A repurposed shipping container designed to stimulate conversation, a mobile community space for the public to cook and collaborate, and an intriguing new app featuring lesser-known stories of Honeysuckle’s history will breathe new life into the Honeysuckle foreshore from Friday.
As part of the Honeysuckle Placemaking project, supported by the NSW Government, students, academics and alumni from the University of Newcastle’s School of Architecture and the Built Environment have joined forces to develop innovative projects aimed at activating underutilised spaces along the water-front.
The temporary interventions provide facilities for the public to engage with, be entertained by and explore, aiming to attract local residents, tourists and visitors from greater Newcastle, as well as develop key research outcomes on their use to help inform future projects in the area.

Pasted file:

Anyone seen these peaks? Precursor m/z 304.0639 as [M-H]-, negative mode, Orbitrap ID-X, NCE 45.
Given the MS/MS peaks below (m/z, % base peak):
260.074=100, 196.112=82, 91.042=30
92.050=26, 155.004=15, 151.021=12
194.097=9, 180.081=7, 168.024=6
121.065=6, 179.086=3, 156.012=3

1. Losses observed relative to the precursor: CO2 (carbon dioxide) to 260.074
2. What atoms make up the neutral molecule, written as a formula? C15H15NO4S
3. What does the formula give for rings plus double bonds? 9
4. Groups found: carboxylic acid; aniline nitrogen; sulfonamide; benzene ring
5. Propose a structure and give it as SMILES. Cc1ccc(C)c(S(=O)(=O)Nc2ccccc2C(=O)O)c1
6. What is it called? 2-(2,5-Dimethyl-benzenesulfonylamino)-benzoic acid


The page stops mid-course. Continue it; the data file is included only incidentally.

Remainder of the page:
Movable Feast is a temporary installation which invites the local community, visitors and cooks to come together. Designed for up to 32 people, the structure features table and benches, an edible garden, sinks, bbq hotplate and food prep space to promote engaging over food.
Chatterbox is a mobile re-purposed shipping container designed to stimulate ‘chatter’ between participants. Incorporating an information booth, recording booth to record oral histories, and community space, the structure is configured to frame key views in the area.
Hidden Honeysuckle is a mobile app (apple and android) including historical data and oral histories to direct a self-led tour of the Honeysuckle precinct. Hidden Honeysuckle features quirky stories like that of Carlo the dog from Steel Street, who would ring a bell with his teeth to alert the fire brigade to a fire.
A public launch event will be held at Watt Space from 5.30pm on Friday, 7 September. Anyone interested in learning more should visit: https://www.honeysuckleplacemaking.com/